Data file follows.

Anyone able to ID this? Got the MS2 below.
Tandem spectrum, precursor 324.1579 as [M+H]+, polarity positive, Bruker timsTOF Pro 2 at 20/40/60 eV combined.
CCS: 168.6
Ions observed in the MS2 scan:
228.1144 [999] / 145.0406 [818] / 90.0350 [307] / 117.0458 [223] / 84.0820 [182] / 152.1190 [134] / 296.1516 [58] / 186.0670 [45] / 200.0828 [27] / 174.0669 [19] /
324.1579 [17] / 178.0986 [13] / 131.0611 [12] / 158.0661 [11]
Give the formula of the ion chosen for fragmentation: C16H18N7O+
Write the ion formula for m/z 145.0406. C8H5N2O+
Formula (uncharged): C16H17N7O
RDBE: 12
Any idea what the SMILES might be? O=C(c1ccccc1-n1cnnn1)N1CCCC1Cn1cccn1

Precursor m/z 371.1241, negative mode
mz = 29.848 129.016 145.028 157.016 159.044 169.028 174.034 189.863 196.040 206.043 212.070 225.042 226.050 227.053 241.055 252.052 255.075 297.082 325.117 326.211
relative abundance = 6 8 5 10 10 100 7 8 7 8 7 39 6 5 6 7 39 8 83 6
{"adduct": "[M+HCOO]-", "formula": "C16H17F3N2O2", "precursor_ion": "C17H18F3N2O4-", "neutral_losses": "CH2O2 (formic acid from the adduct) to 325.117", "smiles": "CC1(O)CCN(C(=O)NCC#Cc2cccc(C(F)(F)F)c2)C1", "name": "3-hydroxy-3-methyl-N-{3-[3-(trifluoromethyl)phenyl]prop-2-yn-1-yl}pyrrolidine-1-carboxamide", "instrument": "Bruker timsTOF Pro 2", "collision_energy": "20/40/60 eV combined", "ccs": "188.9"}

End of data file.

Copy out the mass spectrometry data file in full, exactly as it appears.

Anyone able to ID this? Got the MS2 below.
Tandem spectrum, precursor 324.1579 as [M+H]+, polarity positive, Bruker timsTOF Pro 2 at 20/40/60 eV combined.
CCS: 168.6
Ions observed in the MS2 scan:
228.1144 [999] / 145.0406 [818] / 90.0350 [307] / 117.0458 [223] / 84.0820 [182] / 152.1190 [134] / 296.1516 [58] / 186.0670 [45] / 200.0828 [27] / 174.0669 [19] /
324.1579 [17] / 178.0986 [13] / 131.0611 [12] / 158.0661 [11]
Give the formula of the ion chosen for fragmentation: C16H18N7O+
Write the ion formula for m/z 145.0406. C8H5N2O+
Formula (uncharged): C16H17N7O
RDBE: 12
Any idea what the SMILES might be? O=C(c1ccccc1-n1cnnn1)N1CCCC1Cn1cccn1

Precursor m/z 371.1241, negative mode
mz = 29.848 129.016 145.028 157.016 159.044 169.028 174.034 189.863 196.040 206.043 212.070 225.042 226.050 227.053 241.055 252.052 255.075 297.082 325.117 326.211
relative abundance = 6 8 5 10 10 100 7 8 7 8 7 39 6 5 6 7 39 8 83 6
{"adduct": "[M+HCOO]-", "formula": "C16H17F3N2O2", "precursor_ion": "C17H18F3N2O4-", "neutral_losses": "CH2O2 (formic acid from the adduct) to 325.117", "smiles": "CC1(O)CCN(C(=O)NCC#Cc2cccc(C(F)(F)F)c2)C1", "name": "3-hydroxy-3-methyl-N-{3-[3-(trifluoromethyl)phenyl]prop-2-yn-1-yl}pyrrolidine-1-carboxamide", "instrument": "Bruker timsTOF Pro 2", "collision_energy": "20/40/60 eV combined", "ccs": "188.9"}